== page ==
Gaskin, Stephen: Stephen gained famed for his Monday night classes at San Francisco State where he talked about hippy values. When he took to the road his students followed and soon there was a caravan of wandering gypsies, 400 people in 60 vehicles. He eventually settled down with them and started The Farm, a long-lived Tennessee commune which pioneered organic and alternative methods of agriculture, education and social interaction.
Gay Liberation Movement: An outgrowth of the Sexual Liberation movement that started when NYC police raided a Greenwich Village gay bar in 1968. In the resulting riot 2000 demonstrators battled 400 police with many injuries.
Generation Gap: Term highlighting the differences in perspective between hippies and their parents.
Get High: To turn on. To do a drug. To alter your consciousness in a pleasant way. "I got high just listening to Joni sing!"
Get into it!: Dig it! Go for it! Do it with your whole being.
Get it together!: Also: Get your shit together. Shape up!
Get Laid: Have sex.
Get Real!: Stop dreaming! "Get real man, nobody's gonna get high smokin' banana peels!"
Getting Off: When a drug takes effect and you start to get high. Also means to enjoy something. "I get off on Jerry's licks."
Gig: A concert or a job. Something to do.
Gimme Shelter: Documentary movie about the ill fated Altamont concert. Also a Rolling Stones song about the event.
Ginsberg, Allen: Controversial Beat poet from the 50's who wrote about following your instincts and free love. "Howl" 1956, is one of Ginsberg's most famous poems. Along with his friends Jack Kerouac and William S. Burroughs, he helped define and document the activities of the Beat Generation. Ginsberg was active in the anti-war movement appearing at rallies and also the Human Be-In. Ginsberg is credited with coining the term "Flower Power".
Give Peace a Chance: Saying on banners and John Lennon song sung by protesters.
Go Down: Something happening. "What went down at the protest yesterday?" Also a blow job (oral sex). "She went down on me and I let loose!"
Going through Changes: To have a transforming experience. A negative experience. "My parents are putting me through changes"
Go For It!: Do it!
Gone: Really out of it. Not aware. Asleep.
Go Straight: To stop using drugs. To get your "act" together.
Go with the Flow: Taoist philosophy of living in the moment, without struggle, letting things happen as they may.
Graham, Bill: Rock impresario whose Fillmore Auditorium in San Francisco, and Fillmore East in New York highlighted the best rock acts of the sixties including the Grateful Dead, Jimi Hendrix, the Jefferson Airplane and more.
Granny Glasses: Small wire framed glasses with round or square colored lenses. Made popular by rock musicians including John Lennon and Jerry Garcia.
Grateful Dead: The ultimate hippie band, from San Francisco. For thirty years Jerry Garcia and his faithful band brought hallucinatory music to their legions of fans. Some of those fans followed them on the road year after year.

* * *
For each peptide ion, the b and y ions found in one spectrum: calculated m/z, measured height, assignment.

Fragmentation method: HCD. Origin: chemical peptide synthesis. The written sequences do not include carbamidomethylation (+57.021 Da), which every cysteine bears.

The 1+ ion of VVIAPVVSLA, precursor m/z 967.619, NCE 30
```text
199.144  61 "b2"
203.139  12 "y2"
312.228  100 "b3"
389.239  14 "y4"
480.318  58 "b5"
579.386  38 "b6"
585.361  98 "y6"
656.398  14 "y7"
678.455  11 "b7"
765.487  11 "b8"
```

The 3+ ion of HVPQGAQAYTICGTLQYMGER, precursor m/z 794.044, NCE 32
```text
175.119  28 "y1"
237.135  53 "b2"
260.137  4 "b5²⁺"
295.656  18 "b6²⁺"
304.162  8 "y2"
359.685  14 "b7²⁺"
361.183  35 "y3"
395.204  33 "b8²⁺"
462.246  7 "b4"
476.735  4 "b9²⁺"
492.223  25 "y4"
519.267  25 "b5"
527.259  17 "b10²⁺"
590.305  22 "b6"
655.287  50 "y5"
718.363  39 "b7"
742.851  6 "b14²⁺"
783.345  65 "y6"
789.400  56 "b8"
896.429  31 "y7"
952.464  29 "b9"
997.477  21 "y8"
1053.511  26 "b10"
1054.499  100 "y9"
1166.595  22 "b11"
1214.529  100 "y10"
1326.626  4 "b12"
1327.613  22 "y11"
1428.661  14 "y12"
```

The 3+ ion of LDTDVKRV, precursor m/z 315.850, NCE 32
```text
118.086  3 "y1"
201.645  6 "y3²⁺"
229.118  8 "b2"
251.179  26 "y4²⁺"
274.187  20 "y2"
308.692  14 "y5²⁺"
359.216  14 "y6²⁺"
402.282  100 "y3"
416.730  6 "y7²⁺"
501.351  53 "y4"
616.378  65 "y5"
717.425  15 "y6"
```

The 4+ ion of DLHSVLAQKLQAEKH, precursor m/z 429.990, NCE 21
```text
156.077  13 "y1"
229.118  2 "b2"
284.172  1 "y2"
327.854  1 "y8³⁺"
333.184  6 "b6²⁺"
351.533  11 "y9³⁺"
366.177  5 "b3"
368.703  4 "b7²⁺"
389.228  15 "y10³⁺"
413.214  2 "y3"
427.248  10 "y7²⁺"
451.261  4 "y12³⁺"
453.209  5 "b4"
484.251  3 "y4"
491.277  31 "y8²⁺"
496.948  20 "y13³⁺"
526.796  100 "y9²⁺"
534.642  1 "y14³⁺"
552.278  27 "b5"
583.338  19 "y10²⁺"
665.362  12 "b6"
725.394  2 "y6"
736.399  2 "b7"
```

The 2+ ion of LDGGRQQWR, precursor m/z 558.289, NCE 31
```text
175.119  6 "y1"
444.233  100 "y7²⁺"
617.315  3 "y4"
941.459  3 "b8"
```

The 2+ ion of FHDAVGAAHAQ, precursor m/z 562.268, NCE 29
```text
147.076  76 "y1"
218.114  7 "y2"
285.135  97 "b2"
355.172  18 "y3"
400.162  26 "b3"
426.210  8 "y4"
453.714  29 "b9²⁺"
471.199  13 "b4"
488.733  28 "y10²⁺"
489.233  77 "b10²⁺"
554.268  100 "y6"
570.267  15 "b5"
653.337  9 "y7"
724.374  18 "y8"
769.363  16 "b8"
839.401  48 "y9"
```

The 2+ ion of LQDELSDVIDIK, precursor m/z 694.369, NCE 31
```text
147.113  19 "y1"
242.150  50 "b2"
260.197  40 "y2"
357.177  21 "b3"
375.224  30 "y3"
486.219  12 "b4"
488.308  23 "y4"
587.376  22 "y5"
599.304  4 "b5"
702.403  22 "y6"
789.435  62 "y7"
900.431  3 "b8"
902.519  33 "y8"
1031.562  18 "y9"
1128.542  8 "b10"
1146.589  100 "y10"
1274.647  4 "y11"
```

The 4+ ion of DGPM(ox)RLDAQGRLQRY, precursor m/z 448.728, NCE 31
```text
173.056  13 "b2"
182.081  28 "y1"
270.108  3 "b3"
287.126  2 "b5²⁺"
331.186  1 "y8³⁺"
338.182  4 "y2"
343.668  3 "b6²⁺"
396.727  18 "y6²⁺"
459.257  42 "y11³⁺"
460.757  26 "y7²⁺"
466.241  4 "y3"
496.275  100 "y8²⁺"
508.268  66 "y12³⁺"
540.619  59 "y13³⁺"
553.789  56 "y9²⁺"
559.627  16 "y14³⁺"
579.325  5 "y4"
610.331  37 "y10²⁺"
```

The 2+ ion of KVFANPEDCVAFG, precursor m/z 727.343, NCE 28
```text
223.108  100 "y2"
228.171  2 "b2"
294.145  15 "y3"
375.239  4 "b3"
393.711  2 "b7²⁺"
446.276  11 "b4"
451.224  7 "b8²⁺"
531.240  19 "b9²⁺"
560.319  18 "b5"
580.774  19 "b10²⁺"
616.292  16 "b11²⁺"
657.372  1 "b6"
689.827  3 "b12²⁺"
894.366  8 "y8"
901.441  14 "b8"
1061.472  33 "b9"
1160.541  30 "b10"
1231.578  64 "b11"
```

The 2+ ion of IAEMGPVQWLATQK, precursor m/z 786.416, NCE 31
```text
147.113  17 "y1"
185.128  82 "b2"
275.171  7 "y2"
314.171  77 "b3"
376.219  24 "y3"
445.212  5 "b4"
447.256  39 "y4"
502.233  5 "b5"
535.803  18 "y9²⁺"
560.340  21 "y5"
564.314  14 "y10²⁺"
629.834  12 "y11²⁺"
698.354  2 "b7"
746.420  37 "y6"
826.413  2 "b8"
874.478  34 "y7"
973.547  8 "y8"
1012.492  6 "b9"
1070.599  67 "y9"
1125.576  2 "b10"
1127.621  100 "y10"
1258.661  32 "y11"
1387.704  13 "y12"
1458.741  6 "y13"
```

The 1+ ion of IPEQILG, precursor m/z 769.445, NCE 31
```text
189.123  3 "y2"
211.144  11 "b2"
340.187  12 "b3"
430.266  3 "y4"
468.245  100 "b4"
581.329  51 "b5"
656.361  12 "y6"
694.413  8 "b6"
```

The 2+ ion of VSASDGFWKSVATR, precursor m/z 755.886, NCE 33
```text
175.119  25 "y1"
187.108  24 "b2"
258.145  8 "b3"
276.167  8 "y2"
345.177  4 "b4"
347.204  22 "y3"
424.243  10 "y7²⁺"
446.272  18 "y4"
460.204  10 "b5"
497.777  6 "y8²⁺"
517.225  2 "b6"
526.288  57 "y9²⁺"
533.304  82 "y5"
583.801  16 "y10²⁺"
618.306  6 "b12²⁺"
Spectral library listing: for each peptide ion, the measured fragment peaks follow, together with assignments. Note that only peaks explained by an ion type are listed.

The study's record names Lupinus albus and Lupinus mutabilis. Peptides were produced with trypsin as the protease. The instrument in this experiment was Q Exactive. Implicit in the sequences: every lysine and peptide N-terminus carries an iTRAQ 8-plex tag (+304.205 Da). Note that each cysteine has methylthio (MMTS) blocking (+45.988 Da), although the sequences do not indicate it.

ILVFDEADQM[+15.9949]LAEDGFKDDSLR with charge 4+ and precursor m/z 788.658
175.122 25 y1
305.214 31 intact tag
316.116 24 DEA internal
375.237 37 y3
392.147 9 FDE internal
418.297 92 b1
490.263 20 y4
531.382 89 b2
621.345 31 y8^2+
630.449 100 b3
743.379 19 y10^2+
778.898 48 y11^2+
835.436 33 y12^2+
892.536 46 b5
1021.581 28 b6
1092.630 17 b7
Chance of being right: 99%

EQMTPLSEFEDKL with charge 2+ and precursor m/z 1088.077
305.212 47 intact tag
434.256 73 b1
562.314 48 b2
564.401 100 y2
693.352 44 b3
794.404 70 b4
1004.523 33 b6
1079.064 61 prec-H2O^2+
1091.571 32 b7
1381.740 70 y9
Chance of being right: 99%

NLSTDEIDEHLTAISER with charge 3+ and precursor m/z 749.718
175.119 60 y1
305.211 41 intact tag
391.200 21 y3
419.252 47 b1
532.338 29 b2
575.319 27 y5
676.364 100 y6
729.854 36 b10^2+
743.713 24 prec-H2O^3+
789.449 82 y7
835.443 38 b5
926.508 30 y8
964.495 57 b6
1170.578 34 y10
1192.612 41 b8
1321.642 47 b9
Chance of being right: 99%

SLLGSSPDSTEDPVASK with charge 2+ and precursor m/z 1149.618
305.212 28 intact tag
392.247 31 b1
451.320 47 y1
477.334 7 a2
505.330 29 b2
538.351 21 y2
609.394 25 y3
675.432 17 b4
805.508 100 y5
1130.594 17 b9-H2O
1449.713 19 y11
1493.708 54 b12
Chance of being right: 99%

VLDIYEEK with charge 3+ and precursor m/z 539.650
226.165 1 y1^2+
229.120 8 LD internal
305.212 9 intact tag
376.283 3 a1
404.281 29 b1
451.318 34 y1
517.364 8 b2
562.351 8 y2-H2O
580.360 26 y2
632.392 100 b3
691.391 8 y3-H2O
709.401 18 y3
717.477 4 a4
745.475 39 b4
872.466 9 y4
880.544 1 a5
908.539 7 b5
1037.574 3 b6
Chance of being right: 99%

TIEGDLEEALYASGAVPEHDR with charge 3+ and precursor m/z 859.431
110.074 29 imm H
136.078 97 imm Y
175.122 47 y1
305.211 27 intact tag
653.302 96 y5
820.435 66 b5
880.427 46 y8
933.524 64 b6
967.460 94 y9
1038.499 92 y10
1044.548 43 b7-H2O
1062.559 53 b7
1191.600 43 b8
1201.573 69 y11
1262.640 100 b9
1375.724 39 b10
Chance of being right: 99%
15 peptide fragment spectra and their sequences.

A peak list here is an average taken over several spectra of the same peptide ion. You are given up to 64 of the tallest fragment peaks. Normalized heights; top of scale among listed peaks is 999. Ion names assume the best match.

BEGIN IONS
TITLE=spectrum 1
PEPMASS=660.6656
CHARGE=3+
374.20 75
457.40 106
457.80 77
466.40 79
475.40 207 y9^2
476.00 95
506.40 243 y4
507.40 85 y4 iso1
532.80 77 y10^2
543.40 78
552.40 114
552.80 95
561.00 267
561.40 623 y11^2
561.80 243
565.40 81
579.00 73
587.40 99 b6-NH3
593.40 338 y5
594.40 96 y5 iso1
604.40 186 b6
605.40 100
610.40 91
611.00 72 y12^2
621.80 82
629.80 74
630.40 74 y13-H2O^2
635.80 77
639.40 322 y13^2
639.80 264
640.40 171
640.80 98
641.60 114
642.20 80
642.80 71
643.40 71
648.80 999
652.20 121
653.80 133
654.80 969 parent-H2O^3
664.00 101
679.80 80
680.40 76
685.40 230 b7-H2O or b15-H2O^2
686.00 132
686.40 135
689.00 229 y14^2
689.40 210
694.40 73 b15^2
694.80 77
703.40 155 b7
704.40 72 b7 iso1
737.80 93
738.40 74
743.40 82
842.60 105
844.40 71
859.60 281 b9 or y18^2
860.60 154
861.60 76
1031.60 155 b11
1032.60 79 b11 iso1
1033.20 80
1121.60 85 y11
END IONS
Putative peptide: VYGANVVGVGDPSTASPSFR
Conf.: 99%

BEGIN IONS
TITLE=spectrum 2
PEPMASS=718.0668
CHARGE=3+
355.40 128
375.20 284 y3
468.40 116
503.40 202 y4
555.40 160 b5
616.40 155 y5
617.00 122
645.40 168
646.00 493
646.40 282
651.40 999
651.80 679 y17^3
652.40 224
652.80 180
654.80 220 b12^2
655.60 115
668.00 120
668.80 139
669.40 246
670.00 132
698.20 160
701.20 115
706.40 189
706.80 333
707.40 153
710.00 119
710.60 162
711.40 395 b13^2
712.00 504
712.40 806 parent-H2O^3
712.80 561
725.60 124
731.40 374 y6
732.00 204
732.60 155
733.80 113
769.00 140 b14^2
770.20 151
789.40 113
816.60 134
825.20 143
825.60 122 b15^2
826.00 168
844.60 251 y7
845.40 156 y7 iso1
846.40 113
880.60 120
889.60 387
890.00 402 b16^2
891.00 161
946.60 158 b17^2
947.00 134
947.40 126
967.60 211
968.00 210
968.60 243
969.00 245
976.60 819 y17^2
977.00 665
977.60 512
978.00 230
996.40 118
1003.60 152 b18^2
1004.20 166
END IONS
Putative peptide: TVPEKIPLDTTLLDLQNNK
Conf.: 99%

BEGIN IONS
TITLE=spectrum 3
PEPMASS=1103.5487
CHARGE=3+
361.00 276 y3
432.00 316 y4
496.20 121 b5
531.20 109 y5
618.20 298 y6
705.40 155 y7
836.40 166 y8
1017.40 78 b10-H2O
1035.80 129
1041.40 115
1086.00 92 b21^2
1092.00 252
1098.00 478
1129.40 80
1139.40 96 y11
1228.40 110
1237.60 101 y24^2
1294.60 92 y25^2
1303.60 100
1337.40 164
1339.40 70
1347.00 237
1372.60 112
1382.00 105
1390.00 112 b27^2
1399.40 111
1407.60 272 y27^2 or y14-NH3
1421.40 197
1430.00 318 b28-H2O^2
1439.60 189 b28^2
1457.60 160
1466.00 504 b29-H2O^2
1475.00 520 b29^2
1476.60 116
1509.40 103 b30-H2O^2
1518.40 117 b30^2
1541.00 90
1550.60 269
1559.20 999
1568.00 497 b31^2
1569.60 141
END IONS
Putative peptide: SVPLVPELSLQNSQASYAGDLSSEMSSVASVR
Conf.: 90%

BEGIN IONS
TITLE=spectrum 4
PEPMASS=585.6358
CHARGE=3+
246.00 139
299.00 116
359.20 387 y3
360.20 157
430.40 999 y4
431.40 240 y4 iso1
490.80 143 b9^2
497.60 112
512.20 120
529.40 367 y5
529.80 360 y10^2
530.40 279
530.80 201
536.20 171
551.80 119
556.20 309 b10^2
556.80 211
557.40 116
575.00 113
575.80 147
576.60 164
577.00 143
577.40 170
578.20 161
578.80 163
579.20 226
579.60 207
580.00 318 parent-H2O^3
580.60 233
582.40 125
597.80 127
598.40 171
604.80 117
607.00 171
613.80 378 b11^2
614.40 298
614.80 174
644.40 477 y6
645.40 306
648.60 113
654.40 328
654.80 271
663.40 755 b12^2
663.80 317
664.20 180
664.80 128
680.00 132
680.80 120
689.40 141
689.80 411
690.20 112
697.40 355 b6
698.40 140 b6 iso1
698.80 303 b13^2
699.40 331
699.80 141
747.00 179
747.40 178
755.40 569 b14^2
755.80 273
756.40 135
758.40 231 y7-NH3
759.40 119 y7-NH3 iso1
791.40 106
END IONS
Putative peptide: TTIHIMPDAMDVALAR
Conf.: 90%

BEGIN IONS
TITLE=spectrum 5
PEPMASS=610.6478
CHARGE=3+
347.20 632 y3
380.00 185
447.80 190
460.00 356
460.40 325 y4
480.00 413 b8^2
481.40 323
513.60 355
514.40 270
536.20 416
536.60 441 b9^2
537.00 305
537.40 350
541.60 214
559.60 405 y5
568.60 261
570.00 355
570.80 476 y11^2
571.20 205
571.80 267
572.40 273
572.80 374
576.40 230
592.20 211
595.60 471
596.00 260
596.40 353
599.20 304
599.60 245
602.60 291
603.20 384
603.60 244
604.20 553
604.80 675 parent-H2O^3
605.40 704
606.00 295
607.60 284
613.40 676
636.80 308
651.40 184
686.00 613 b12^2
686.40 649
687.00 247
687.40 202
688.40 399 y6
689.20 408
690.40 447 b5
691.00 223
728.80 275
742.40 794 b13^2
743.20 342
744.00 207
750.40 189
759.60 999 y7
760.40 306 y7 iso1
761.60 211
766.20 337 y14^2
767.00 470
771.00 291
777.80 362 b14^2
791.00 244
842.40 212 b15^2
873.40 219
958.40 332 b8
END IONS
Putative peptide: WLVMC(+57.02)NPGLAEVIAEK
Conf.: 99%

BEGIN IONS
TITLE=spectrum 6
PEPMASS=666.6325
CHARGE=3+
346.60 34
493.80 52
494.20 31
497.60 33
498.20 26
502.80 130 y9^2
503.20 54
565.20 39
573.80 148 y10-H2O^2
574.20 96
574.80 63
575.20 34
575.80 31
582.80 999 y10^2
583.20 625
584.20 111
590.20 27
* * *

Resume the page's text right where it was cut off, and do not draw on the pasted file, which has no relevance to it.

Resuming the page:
Great Society: LBJ's far-reaching economic and social plan begun in the boom years of the early 1960's. It achieved some worthwhile goals including Medicare and other workers benefits. It got sidetracked by the financial burden of the Vietnam War.
Green: Someone active in the Ecology Movement. A product that respects ecology, using biodegradable substances for example.
Greenwich Village: Also referred to as "The Village". Home to the Beats in the late 50s, early 60s when the coffeehouse scene was hot. Artists, writers, poets, musicians all were attracted to the area. Later in the 60s, the hippies invaded and the scene moved to the less expensive East Village where institutions like the Fillmore East kept things lively.
Gregory, Dick: Black activist undertook several hunger strikes.
Grimshaw, Gary: Very promient graphic Artist well known for his posters and flyers of all rock bands that past thru Michigan in the late 60's-early 70's and played such meccas as the Grande Ballroom and/or Eastowne Theatre. His body of work reads like a who's who in the 60's music/counter-culture scene.
Grok: A deep understanding of a concept. From Robert Heinlein's Strangers in a Strange Land.
Groove: A good habit or style. "I'm getting into the groove of doing gigs every week."
Groovy!: Very pleasing, wonderful.
Guitar Army: Book/Manifesto written by John Sinclair outlining the Counter Revolution of the Woodstock Nation
Guru: A teacher, especially in India.
Guthrie, Arlo: Son of legendary folk singer Woody Guthrie, Arlo made a name for himself with his record Alice's Restaurant. Arlo's folk rock style combines protest and storytelling.
Haight-Ashbury: The famous intersection in San Francisco near Golden Gate Park where the hippies came in the Summer of Love, and never left! This area was the focus for much of the hippie movement's beginnings and inspiration.
Hair!: Hit Broadway rock musical famous as much for its nudity as for its music. Famous tunes include Aquarius, Hair, Good Morning Starshine.
Hallucination: An altered state of awareness where one perceives a completely different objective reality. More than just visual distortions, the person believes the hallucination to be real.
Hang Up: A personality quirk resulting from something bothersome that makes your life miserable. "She ignored me! She must be all hung up about something."